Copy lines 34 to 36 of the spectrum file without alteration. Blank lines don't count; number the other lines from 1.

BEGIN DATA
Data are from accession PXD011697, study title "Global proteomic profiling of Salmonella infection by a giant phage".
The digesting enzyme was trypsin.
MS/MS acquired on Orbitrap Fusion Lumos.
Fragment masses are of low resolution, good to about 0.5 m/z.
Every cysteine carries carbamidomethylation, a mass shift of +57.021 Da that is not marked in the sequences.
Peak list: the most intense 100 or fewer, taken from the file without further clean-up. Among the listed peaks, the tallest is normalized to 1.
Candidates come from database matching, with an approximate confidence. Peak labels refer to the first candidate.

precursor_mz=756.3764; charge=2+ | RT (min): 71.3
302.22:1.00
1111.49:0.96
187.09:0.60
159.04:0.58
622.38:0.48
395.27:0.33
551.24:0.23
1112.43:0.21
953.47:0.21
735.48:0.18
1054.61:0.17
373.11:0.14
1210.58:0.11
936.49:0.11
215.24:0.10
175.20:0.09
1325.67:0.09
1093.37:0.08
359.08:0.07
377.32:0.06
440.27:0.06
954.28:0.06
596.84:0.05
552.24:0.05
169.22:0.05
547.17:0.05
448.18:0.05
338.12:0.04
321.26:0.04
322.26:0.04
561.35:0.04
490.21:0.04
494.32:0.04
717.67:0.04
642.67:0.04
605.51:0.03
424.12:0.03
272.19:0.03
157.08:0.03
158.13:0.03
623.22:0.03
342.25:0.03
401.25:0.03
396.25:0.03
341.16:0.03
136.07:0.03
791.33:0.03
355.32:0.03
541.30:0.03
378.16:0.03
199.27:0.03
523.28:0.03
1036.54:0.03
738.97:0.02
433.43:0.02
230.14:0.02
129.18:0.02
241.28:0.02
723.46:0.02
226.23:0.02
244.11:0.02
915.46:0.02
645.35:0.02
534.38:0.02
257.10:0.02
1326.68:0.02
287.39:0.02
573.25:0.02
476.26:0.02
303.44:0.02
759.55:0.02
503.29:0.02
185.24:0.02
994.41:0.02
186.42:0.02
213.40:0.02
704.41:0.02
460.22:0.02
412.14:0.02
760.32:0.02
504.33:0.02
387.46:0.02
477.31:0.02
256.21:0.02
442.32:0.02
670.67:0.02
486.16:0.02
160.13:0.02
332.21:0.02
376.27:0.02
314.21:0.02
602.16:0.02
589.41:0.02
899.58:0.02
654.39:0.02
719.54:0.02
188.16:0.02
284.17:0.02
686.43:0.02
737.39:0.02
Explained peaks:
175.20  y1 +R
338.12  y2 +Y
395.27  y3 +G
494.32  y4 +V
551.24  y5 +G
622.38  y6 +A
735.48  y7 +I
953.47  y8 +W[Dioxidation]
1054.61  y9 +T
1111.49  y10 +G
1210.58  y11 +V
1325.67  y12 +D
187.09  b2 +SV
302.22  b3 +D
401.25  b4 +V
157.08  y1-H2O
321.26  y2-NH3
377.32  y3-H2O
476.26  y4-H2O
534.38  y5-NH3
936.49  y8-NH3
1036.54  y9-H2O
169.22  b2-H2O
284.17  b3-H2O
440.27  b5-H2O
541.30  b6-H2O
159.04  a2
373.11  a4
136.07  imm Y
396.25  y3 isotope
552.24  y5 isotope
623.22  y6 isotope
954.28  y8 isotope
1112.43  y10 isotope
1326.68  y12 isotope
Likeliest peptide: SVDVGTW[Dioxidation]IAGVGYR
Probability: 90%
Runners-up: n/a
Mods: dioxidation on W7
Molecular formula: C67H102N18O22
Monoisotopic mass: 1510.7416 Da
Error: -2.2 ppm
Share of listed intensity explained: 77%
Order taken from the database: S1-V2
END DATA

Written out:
547.17:0.05
448.18:0.05
338.12:0.04